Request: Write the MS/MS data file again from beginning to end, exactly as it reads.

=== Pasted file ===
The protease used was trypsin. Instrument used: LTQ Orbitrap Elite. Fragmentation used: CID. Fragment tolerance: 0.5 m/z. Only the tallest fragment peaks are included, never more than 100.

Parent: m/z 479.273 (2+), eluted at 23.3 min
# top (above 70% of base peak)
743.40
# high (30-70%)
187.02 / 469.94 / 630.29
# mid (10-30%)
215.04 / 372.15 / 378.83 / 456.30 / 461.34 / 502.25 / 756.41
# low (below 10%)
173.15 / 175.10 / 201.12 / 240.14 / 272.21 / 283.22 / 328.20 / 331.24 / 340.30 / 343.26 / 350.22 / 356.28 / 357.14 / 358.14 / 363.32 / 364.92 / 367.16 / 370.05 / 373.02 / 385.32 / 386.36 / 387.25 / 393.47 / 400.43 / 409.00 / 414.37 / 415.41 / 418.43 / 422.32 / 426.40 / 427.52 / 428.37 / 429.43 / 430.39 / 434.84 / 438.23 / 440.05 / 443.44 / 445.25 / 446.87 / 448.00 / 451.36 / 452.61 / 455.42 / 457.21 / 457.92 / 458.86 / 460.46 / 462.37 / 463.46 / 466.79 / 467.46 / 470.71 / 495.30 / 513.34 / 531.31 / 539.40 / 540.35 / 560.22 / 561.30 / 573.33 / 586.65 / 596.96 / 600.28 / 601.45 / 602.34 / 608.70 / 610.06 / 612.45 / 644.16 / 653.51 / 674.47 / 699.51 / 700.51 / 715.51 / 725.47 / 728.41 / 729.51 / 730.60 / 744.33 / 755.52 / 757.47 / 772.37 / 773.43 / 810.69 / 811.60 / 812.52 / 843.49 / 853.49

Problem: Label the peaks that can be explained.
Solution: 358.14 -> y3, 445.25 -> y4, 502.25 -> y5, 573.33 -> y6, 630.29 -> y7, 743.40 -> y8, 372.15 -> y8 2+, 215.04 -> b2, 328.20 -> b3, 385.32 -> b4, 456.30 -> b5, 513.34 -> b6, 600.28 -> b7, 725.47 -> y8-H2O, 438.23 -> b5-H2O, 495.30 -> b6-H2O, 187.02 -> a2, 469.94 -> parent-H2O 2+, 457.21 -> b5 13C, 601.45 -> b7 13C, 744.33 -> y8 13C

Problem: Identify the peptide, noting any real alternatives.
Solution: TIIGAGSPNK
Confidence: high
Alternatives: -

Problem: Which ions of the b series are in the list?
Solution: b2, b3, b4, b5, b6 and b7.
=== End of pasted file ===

The protease used was trypsin. Instrument used: LTQ Orbitrap Elite. Fragmentation used: CID. Fragment tolerance: 0.5 m/z. Only the tallest fragment peaks are included, never more than 100.

Parent: m/z 479.273 (2+), eluted at 23.3 min
# top (above 70% of base peak)
743.40
# high (30-70%)
187.02 / 469.94 / 630.29
# mid (10-30%)
215.04 / 372.15 / 378.83 / 456.30 / 461.34 / 502.25 / 756.41
# low (below 10%)
173.15 / 175.10 / 201.12 / 240.14 / 272.21 / 283.22 / 328.20 / 331.24 / 340.30 / 343.26 / 350.22 / 356.28 / 357.14 / 358.14 / 363.32 / 364.92 / 367.16 / 370.05 / 373.02 / 385.32 / 386.36 / 387.25 / 393.47 / 400.43 / 409.00 / 414.37 / 415.41 / 418.43 / 422.32 / 426.40 / 427.52 / 428.37 / 429.43 / 430.39 / 434.84 / 438.23 / 440.05 / 443.44 / 445.25 / 446.87 / 448.00 / 451.36 / 452.61 / 455.42 / 457.21 / 457.92 / 458.86 / 460.46 / 462.37 / 463.46 / 466.79 / 467.46 / 470.71 / 495.30 / 513.34 / 531.31 / 539.40 / 540.35 / 560.22 / 561.30 / 573.33 / 586.65 / 596.96 / 600.28 / 601.45 / 602.34 / 608.70 / 610.06 / 612.45 / 644.16 / 653.51 / 674.47 / 699.51 / 700.51 / 715.51 / 725.47 / 728.41 / 729.51 / 730.60 / 744.33 / 755.52 / 757.47 / 772.37 / 773.43 / 810.69 / 811.60 / 812.52 / 843.49 / 853.49

Problem: Label the peaks that can be explained.
Solution: 358.14 -> y3, 445.25 -> y4, 502.25 -> y5, 573.33 -> y6, 630.29 -> y7, 743.40 -> y8, 372.15 -> y8 2+, 215.04 -> b2, 328.20 -> b3, 385.32 -> b4, 456.30 -> b5, 513.34 -> b6, 600.28 -> b7, 725.47 -> y8-H2O, 438.23 -> b5-H2O, 495.30 -> b6-H2O, 187.02 -> a2, 469.94 -> parent-H2O 2+, 457.21 -> b5 13C, 601.45 -> b7 13C, 744.33 -> y8 13C

Problem: Identify the peptide, noting any real alternatives.
Solution: TIIGAGSPNK
Confidence: high
Alternatives: -

Problem: Which ions of the b series are in the list?
Solution: b2, b3, b4, b5, b6 and b7.